Once while the boys were engaged in their transcendental pastimes, a great demon of the name Pralambāsura entered their company, desiring to kidnap both Balarāma and Kṛṣṇa. Although Kṛṣṇa was playing the part of a cowherd boy, as the Supreme Personality of Godhead He could understand everything—past, present and future. So when Pralambāsura entered their company, Kṛṣṇa began to think how to kill the demon, but externally He received him as a friend. “O My dear friend,” He said, “it is very good that you have come to take part in our pastimes.” Kṛṣṇa then called all His friends and ordered them: “Now we shall play in pairs. We shall challenge one another in pairs.” With this proposal, all the boys assembled together. Some of them took the side of Kṛṣṇa, and some of them took the side of Balarāma, and they arranged to play in duel. The defeated members in duel fighting had to carry the victorious members on their backs, as a horse carries its master. They began playing, and at the same time tended the cows as they proceeded through the Bhāṇḍīravana forest.
The party of Balarāma, accompanied by Śrīdāmā and Vṛṣabha, came out victorious, and Kṛṣṇa’s party had to carry them on their backs through the Bhāṇḍīravana forest. The Supreme Personality of Godhead, Kṛṣṇa, being defeated, had to carry Śrīdāmā on His back, and Bhadrasena carried Vṛṣabha. Imitating their play, Pralambāsura, who appeared there as a cowherd boy, carried Balarāma on his back. Pralambāsura was the greatest of the demons, and he had calculated that Kṛṣṇa was the most powerful of the cowherd boys.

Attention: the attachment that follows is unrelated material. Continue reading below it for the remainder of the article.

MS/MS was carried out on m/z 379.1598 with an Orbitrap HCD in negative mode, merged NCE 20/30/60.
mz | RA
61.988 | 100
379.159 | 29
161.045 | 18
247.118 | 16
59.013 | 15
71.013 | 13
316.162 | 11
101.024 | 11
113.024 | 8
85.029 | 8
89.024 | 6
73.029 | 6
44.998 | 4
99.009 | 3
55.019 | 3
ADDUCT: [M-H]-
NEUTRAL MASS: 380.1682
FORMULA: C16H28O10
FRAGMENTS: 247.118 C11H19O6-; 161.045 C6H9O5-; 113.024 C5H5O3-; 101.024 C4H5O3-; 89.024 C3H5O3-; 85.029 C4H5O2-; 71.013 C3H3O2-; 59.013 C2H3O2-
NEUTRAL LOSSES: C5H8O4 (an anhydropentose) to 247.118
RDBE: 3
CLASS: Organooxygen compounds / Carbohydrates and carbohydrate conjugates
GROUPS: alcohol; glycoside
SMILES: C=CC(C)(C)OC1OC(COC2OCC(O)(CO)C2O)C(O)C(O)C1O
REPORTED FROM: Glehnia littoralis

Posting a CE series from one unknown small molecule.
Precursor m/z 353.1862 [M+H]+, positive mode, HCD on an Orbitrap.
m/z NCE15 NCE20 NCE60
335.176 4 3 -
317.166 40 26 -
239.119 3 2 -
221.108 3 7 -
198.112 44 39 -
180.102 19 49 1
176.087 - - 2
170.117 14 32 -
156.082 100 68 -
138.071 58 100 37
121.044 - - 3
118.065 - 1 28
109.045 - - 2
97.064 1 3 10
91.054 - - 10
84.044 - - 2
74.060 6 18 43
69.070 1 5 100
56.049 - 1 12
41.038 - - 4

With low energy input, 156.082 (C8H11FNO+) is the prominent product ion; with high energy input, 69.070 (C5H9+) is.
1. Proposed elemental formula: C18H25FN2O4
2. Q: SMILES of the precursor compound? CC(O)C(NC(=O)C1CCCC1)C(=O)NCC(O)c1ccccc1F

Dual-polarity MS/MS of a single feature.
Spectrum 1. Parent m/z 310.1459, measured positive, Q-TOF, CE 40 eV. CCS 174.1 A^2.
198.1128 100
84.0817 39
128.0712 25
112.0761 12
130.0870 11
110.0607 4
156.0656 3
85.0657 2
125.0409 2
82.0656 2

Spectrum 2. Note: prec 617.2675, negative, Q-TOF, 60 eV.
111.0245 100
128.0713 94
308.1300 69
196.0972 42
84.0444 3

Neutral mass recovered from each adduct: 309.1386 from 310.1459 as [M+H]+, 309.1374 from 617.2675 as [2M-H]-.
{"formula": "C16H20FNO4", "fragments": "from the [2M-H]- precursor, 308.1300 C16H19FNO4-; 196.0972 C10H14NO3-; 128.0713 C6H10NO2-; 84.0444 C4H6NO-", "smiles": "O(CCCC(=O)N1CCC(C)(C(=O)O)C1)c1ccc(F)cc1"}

In order to avoid the company of Kṛṣṇa, Pralambāsura carried Balarāma far away. The demon was undoubtedly very strong and powerful, but he was carrying Balarāma, who is compared to a mountain; therefore he began to feel the burden, and thus he assumed his real form. When he appeared in his real feature, he was decorated with a golden helmet and earrings and looked just like a cloud with lightning carrying the moon. Balarāma observed the demon’s body expanding up to the limits of the clouds, his eyes dazzling like blazing fire and his mouth flashing with sharpened teeth. At first, Balarāma was surprised by the demon’s appearance, and He began to wonder, “How is it that all of a sudden this carrier has changed in every way?” But with a clear mind He could quickly understand that He was being carried away from His friends by a demon who intended to kill Him. Immediately He struck the head of the demon with His strong fist, just as the King of the heavenly planets strikes a mountain with his thunderbolt. Stricken by the fist of Balarāma, the demon fell down dead, just like a snake with a smashed head, and blood poured from his mouth. When the demon fell, he made a tremendous sound, and it sounded as if a great hill were falling upon being struck by the thunderbolt of King Indra. All the boys then rushed to the spot. Astonished by the ghastly scene, they began to praise Balarāma with the words “Well done! Well done!” All of them then embraced Balarāma with great affection, thinking that He had returned from death, and they offered their blessings and congratulations. All the demigods in the heavenly planets became very satisfied and showered flowers on the transcendental body of Balarāma, and they also offered their blessings and congratulations for His having killed the great demon Pralambāsura.